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Damian Lillard Deserves First Team All-NBA

The All-Star point guard is having a career year, and is a viable candidate for one of the NBA’s top accolades.

NBA: Portland Trail Blazers at Denver Nuggets Isaiah J. Downing-USA TODAY Sports

In the nearly 50 seasons of Portland Trail Blazers basketball, only twice has a Blazer player been named First Team All-NBA: Bill Walton in his 1978 MVP season, and Clyde Drexler in 1992. That could change very shortly. Damian Lillard is in the midst of the finest season of his already excellent career. He is playing at an MVP-caliber level, and has led the Trail Blazers from basketball purgatory to a choice spot in the stacked Western Conference. While James Harden, the season’s likely MVP, has one of the two guard spots for the First Team All-NBA locked up, Lillard deserves to be in the driver’s seat for the second spot.

With talented players like Steph Curry and Kyrie Irving having missed a substantial amount of time this year to injury, Dame’s closest competition for the honor will likely be Russell Westbrook and Demar DeRozan. Other players, such as Chris Paul and Victor Oladipo are having excellent seasons but will likely miss out on All-NBA honors entirely, due to the strength at the guard position around the league.

DeRozan’s Raptors have been the surprise team of the season, along with the Blazers, and he deserves a lot of credit for their leap. However, Lillard’s numbers are better almost across the board. Entering the week, Lillard is averaging 27.6 points, 4.5 rebounds and 6.6 assists per game to DeRozan’s 23.4, 3.9 and 5.2 per contest. DeRozan is shooting at a slightly higher percentage overall (46% vs. 44%), but Lillard is shooting much better from three (36% vs. 31%). Lillard’s 25.06 Player Efficiency Rating (PER) is also much better than DeRozan’s 21.42, which is outside the top 25 in the league in the category.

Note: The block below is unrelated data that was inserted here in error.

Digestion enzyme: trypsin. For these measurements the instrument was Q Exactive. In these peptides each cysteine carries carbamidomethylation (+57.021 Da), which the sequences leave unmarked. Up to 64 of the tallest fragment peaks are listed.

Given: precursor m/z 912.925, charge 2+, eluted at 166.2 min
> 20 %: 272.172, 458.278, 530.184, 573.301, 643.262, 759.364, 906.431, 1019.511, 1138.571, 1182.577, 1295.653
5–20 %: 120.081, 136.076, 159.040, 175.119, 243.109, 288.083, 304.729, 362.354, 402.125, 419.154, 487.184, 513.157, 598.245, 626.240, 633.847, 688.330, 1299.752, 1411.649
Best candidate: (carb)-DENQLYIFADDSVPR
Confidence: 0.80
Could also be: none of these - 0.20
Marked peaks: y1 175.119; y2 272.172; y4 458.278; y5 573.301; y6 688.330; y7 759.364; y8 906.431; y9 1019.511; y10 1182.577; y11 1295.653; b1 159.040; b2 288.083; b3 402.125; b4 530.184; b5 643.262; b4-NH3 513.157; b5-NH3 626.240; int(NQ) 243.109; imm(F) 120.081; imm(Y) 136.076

Westbrook, on the other hand, is a stat machine. Entering the week he is averaging a triple-double for the second straight season at 25.4 points, 9.8 rebounds and 10.2 assists. However, other statistical areas give Lillard the upper hand. He is shooting significantly better than Westbrook in both threes (36% vs 29%) and free throws (91% vs 73%). Lillard is also the more efficient player. While the two’s PER are nearly identical, Dame is scoring over a point per game on two fewer shot attempts a night, and is averaging two less turnovers. Plus, the Trail Blazers swept Westbrook’s Thunder in the head-to-head this season, which should count for something.

Much has also been made about Lillard’s improvement on the defensive end of the floor, and the numbers support it. Per, Lillard has a slightly better defensive rating and defensive win share over Westbrook, while both players rank higher defensively than DeRozan.

Another key aspect to consider in the debate is that Lillard is the only one of the three to be the only All-Star on his team. While CJ McCollum is having a fine season, and may well have the numbers to warrant a selection in the league’s annual event, both Kyle Lowry and Paul George are proven, veteran players with several All-Star appearances under their belt, who are each capable of leading a team on their own. There’s no question that Lillard bears more of the night-to-night burden of carrying a team than either of his competitors.

The chronically-overlooked Lillard is starting to get his due recognition this season. He is having a phenomenal season, and deserves to be named First Team All-NBA. Whether the powers that be will adhere to this will be revealed soon enough, but nothing can take away from what he means to Rip City, and the season he has treated its fans to in 2018.